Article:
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GSK's Pro Bono Committee

In House Pro Bono Stories



We sat down with Antonio Suarez-Martinez, Assistant General Counsel at ViiV Healthcare to learn about the GSK pro bono committee.

How long has your organisation had a pro bono committee?

The Pro bono team originated in US and then about five years ago we set up a UK programme, which then extended to a global committee, adding representatives from Europe, Latin America and Asia-Pacific. We want to expand the programme as widely as possible so all of our lawyers have the chance to do this work.

How is the committee organised?

We have a Pro Bono Chair based in the US, who actively champions pro bono with like-minded colleagues across the globe, and representatives based in two other US states. Then we have regional areas with their own representative, so Europe, Latam, Asia-Pac, with myself representing the UK. We have seven members in total plus an administrator who helps coordinate. There are no dedicated pro bono staff members but we're supported by an administrator who in part of her time helps to co-ordinate meetings and drive engagement. The committee meets once a quarter.


What is the membership structure of your committee?

The committee is made up purely of lawyers and the work we do is primarily aimed at those who are legally qualified (including trainees and paralegals) but we're looking to expand so non-lawyers can participate as well on certain matters under the guidance of a qualified lawyer. We have our own pro bono insurance, and under the policy, all work must be supervised by a lawyer in order to comply with its terms. But we have non-lawyers who wish to support us and they can get involved, for example, in reviewing transcripts and documentation, and preparing certain materials.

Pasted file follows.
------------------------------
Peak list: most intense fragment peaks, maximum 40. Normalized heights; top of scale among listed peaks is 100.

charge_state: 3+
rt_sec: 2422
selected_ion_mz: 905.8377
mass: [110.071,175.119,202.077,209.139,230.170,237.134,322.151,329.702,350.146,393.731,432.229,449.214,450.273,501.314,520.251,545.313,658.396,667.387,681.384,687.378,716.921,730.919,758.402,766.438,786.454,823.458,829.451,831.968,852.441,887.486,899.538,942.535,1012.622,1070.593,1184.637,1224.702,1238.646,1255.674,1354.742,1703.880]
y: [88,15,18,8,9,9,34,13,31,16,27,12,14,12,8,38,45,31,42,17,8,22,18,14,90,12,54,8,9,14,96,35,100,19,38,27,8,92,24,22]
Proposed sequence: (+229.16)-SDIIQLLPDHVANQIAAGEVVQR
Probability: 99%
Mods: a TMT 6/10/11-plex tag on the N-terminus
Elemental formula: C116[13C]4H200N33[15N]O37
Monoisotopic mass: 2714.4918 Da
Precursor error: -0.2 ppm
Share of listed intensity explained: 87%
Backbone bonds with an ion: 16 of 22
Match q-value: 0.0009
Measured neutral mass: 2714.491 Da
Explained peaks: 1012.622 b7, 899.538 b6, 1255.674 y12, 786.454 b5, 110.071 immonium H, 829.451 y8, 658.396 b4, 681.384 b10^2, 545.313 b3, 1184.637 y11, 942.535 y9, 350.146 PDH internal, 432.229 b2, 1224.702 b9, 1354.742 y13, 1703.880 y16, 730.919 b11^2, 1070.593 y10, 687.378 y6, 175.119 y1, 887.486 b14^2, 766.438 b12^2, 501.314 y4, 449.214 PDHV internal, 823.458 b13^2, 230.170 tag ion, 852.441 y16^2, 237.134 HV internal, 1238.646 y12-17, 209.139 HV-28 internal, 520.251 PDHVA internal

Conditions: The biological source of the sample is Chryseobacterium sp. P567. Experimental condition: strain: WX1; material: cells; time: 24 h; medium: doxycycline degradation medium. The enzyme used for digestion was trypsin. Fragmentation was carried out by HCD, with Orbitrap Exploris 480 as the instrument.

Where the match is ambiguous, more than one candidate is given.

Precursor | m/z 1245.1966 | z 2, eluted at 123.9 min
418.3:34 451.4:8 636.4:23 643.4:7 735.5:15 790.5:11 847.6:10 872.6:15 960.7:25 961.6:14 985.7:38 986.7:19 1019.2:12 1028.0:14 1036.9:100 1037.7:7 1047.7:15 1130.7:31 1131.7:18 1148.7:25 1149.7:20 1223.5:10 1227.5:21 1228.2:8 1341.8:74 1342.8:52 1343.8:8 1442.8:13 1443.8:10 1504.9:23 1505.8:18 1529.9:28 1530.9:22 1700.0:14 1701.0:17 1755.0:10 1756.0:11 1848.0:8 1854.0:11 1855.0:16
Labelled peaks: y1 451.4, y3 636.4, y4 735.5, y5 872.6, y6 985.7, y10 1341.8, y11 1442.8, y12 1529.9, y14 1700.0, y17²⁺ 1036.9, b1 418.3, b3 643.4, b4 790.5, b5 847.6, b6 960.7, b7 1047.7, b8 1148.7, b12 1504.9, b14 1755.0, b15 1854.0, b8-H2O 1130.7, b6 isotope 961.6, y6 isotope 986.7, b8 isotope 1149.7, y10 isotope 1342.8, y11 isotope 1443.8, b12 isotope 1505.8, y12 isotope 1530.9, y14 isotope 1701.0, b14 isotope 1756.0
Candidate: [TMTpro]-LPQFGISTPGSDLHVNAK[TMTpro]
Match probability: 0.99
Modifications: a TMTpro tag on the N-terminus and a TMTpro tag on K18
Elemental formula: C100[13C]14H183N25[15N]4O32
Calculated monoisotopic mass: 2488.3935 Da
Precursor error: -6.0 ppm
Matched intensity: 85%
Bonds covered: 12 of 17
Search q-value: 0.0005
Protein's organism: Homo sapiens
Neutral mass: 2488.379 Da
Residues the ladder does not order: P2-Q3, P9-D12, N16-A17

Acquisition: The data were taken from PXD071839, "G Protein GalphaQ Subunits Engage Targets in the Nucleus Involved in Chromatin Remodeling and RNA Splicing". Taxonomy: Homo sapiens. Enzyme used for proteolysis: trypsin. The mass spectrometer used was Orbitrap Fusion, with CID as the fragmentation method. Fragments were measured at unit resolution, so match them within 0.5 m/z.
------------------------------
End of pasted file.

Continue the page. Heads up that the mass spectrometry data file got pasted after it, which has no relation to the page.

How do you define “pro bono”?

We are focused on providing free legal advice to a qualifying person who is basically an individual or entity who cannot afford legal services. This usually means providing support to a charity or an individual.


How do you source projects?

In a mixture of ways. We do some self-sourcing, we partner with law firms and also use pro bono brokers such as TrustLaw, who do excellent work. When we partner with law firms, sometimes we approach them and connect with their pro bono co-ordinator, but it works the other way as well. We like to think of our relationships as symbiotic. Through our Charitable Investments team we have identified charities that are in need of pro bono support which is also a useful font of projects.


Do you have an internal approval process for projects? 

Since we have insurance, each project must be approved by the committee to make sure it is compliant. So a project will be pitched, analysed and approved after checks for conflicts and for reputational issues. It is then advertised on our internal message board and people can sign up to volunteer.


How do you encourage employee engagement?

Sometimes we approach colleagues directly who we think will be interested in a particular project. We advertise on our Workplace pro bono group or Legal Department page. We also go through leadership channels to identify potential volunteers, which also means the tone is set from the top. The projects that attract the most interest align with the mission of the company, so opportunities in healthcare are popular.


In the US, where doing pro bono is more established, we've taken on the Pro Bono Institute's challenge of getting 50% of our lawyers to do some pro bono work, and this is endorsed by the GSK Group's General Counsel.


Do you track data around your pro bono projects and if so, how?

We don’t time record so we ask employees to self-record and collect the information at end of the year.


What initiatives do you think would make pro bono more attractive to in-house lawyers?

I would like to see pro bono work rewarded through matched charitable contributions that the employee could donate to a charitable organisation of their choice. So the number of pro bono hours you do would be matched by an equivalent monetary donation to a charity. That feels like it could incentivise further, and make the work feel even more rewarding. I know there are certain companies that have amazing schemes like that.


Formal recognition within the appraisal system would also be good. In reality, we rely more on word of mouth and people understanding the work is rewarding but also interesting and challenging. Some of my best and most rewarding achievements as a lawyer have been for pro bono clients, with life-changing consequences in some instances. We want everyone to have the chance to participate in having that feeling, that sense of purpose, and delivering that impact for a client who is usually in desperate need of legal advice.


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